Facebook rejected WhatsApp co-founder for a job in 2009
Facebook is putting huge concern on mobile with an enthralling cash deal worth up to $19 billion for the viral smartphone messaging service WhatsApp.
The surprisingly amazing, mega-deal which was announced on Wednesday props up the world’s largest social network having more than 1.2 billion members, with over 450-million-“strong” WhatsApp, which will now be running seperately with its own board.
WhatsApp was founded in 2009 by an American, Brian Acton and an Ukrainian, Jan Koum. The enterprise represents quite like a setback for the duo, who both formerly worked at Yahoo. Days back when they didn’t even found Whatsapp, reports claim that the founder of Whatsapp, Brian Acton was rejected for jobs at Facebook and Twitter. As of November 10, 2013, WhatsApp had over 190 million monthly active users, 400 million photos are shared each day, and the messaging system handles more than 10 billion messages each day. In a December 2013 blog post, WhatsApp claimed that 400 million active users use the service each month.On February 19, 2014, Facebook announced it is acquiring WhatsApp for US$16 billion. Facebook will pay $4 billion in cash and the remaining $12 billion in Facebook shares. It calls for an additional $3 billion in restricted stock units to be granted to WhatsApp founders and employees that will vest over four years.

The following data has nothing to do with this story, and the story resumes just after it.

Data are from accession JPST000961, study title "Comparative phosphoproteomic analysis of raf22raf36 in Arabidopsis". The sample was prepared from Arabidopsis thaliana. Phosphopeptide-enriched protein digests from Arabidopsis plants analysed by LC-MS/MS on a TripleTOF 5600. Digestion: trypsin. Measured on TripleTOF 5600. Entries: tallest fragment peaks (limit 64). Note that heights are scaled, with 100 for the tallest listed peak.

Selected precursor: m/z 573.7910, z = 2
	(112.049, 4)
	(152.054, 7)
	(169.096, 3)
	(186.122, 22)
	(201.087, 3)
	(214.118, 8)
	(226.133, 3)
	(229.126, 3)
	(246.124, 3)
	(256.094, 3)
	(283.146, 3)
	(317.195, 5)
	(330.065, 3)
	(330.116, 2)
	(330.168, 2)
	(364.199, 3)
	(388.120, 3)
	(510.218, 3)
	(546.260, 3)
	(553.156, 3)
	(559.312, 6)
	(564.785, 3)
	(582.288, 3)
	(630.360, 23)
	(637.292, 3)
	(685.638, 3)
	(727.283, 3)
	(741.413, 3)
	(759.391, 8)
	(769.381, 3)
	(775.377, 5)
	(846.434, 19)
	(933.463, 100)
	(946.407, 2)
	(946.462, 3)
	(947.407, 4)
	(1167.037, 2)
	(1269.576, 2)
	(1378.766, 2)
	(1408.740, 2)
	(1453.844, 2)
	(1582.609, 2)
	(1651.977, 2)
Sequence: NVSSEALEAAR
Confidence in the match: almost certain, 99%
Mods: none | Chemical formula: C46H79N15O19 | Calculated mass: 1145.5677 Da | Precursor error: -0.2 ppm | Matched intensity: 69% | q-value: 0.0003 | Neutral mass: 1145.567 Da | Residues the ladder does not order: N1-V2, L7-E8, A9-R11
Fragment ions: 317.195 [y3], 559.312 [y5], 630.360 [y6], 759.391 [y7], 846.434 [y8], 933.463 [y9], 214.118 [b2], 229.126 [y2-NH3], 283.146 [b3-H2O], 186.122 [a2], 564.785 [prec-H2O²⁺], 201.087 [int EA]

Here’s a tweet by Brian Acton in 2009 :
Facebook turned me down. It was a great opportunity to connect with some fantastic people. Looking forward to life’s next adventure.
— Brian Acton (@brianacton) August 3, 2009
Here’s another from May 2009:
Got denied by Twitter HQ. That’s ok. Would have been a long commute.
— Brian Acton (@brianacton) May 23, 2009
However, Jan Koum, the co-founder of Whatsapp, who is set to join Facebook under this surprising deal, said: “WhatsApp’s extremely high user engagement and rapid growth are driven by the simple, powerful and instantaneous messaging capabilities we provide.”
Following his blog post, he said, “Almost five years ago we started WhatsApp with a simple mission: building a cool product used globally by everybody. Nothing else mattered to us.”
The tie-up gives WhatsApp “the flexibility to grow and expand,” Koum said.
The acquisition represents likely the biggest-ever price for a tech startup, trumping the $8.5 billion paid for Skype – which allows users to make voice and video calls over the Internet – by Microsoft in 2011.
“The size of this deal is really massive and it will get people talking about a bubble,” Greg Sterling at Opus Research told AFP.